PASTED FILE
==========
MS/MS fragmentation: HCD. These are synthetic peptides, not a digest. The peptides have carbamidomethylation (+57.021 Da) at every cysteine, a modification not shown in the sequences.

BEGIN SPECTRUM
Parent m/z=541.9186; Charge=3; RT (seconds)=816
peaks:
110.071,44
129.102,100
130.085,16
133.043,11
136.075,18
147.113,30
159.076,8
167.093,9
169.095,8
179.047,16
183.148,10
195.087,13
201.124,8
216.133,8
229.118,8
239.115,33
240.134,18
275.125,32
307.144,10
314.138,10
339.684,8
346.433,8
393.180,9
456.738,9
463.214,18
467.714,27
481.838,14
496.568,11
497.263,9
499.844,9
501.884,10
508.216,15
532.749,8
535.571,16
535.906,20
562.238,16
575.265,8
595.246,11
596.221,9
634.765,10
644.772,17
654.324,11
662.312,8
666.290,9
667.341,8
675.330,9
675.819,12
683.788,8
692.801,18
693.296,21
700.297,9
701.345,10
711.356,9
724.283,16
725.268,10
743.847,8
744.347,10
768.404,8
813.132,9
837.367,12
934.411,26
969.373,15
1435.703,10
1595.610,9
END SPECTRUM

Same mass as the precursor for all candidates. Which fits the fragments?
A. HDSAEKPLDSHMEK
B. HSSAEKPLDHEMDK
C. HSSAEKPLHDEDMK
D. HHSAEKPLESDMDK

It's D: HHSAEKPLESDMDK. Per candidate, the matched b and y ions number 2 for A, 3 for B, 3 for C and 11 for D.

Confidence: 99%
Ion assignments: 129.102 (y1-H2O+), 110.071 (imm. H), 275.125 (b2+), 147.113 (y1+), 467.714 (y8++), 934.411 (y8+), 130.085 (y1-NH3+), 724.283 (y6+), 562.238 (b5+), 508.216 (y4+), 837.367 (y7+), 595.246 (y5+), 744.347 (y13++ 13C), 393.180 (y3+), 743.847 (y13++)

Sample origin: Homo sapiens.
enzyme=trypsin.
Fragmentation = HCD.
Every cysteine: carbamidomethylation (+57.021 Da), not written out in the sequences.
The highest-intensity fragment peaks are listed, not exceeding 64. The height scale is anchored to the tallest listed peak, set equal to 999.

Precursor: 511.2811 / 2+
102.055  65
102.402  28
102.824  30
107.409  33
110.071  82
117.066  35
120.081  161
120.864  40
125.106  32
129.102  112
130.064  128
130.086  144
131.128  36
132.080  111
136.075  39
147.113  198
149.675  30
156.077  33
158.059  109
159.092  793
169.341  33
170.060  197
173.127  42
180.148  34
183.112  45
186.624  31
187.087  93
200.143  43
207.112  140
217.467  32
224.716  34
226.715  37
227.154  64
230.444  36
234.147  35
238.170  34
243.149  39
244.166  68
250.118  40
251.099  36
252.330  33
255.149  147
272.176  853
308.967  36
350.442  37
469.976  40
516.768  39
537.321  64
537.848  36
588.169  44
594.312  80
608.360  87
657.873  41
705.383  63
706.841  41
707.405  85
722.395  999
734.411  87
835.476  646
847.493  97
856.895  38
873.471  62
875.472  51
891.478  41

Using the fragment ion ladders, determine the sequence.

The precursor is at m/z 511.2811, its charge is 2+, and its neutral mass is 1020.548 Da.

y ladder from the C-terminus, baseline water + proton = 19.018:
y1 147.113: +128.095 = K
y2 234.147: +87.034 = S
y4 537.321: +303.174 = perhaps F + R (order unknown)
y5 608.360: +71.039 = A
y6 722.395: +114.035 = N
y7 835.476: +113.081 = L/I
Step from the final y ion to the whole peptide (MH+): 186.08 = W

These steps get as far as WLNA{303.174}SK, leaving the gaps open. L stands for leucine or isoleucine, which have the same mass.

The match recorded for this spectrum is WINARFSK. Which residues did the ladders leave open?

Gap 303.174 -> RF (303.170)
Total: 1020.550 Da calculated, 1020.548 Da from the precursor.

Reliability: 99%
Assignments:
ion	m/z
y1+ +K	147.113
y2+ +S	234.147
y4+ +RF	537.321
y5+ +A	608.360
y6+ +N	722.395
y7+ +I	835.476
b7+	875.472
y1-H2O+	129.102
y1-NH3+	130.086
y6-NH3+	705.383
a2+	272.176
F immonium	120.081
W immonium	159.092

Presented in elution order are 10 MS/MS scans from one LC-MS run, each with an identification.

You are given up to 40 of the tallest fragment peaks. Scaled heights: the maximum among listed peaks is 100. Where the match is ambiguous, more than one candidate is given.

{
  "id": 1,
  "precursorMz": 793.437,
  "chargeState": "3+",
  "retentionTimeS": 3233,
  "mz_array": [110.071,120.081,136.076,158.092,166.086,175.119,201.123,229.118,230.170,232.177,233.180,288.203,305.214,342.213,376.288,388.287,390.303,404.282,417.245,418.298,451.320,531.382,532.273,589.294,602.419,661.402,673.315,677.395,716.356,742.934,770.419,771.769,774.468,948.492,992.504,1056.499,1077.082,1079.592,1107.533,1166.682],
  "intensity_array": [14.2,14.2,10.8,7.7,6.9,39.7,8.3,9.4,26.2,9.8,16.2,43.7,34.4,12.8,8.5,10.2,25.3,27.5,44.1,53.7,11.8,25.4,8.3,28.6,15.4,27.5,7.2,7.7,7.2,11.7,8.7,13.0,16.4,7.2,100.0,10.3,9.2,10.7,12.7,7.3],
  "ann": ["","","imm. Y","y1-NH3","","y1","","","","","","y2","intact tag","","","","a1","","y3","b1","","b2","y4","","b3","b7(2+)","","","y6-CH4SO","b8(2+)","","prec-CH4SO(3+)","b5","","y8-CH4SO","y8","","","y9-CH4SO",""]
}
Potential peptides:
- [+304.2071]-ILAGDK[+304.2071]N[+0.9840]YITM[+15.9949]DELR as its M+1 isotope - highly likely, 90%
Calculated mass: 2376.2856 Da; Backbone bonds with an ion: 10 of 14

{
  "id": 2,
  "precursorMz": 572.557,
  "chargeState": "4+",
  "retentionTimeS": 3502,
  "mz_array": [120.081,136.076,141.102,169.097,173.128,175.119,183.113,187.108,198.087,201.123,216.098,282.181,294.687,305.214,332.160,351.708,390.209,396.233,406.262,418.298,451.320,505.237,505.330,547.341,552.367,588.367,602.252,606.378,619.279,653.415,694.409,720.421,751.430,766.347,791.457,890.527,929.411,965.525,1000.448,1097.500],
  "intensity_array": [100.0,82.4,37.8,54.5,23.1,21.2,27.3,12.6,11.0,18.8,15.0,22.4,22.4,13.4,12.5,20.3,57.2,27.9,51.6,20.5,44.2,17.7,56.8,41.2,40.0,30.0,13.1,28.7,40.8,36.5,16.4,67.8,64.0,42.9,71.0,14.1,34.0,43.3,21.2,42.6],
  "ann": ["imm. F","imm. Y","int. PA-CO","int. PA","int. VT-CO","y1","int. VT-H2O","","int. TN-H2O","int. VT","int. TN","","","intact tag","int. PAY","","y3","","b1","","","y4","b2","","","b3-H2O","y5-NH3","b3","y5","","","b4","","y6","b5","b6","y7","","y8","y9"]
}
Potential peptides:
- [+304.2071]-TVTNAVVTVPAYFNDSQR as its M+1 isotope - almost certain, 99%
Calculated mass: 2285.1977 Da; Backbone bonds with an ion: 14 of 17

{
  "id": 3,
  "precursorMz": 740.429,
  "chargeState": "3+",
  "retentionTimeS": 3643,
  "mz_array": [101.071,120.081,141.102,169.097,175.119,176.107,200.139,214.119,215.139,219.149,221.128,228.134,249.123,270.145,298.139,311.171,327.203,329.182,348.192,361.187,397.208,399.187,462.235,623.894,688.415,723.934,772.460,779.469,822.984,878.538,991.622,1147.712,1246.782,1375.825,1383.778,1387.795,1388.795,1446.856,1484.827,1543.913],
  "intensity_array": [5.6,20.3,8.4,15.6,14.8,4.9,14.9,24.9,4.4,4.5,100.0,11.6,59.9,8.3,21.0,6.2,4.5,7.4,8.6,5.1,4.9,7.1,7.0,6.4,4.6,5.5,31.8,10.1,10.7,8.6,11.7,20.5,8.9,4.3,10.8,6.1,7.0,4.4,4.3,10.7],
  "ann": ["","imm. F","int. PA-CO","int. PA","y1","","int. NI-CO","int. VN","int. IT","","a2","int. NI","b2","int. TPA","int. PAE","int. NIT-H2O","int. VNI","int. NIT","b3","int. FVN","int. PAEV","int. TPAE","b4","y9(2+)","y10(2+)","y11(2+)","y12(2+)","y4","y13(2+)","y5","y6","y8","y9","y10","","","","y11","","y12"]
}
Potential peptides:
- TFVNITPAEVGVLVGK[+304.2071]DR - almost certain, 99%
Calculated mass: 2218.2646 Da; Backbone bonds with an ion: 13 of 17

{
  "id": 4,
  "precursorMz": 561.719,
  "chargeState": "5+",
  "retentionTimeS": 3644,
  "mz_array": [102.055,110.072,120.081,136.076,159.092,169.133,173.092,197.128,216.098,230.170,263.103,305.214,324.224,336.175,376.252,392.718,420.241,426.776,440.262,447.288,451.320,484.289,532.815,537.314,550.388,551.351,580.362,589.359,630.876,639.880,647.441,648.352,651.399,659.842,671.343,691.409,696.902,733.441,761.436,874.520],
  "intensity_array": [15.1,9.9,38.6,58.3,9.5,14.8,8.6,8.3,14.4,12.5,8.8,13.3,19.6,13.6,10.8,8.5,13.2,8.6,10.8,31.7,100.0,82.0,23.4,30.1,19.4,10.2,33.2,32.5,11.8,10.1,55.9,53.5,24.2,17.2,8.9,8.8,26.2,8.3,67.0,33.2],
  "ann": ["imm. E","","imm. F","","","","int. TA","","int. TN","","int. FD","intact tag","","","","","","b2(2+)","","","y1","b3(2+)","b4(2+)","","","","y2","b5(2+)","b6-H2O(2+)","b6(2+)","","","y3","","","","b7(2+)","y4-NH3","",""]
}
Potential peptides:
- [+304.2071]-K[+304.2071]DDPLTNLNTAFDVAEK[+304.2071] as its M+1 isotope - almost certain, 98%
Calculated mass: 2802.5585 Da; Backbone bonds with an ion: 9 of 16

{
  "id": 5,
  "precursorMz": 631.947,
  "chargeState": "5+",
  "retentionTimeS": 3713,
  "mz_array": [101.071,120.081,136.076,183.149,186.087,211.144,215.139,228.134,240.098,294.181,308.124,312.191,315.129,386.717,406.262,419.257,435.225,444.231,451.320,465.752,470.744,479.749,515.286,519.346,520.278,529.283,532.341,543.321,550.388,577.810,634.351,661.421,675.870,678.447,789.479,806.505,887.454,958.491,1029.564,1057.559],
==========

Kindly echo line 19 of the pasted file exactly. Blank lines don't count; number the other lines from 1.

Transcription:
229.118,8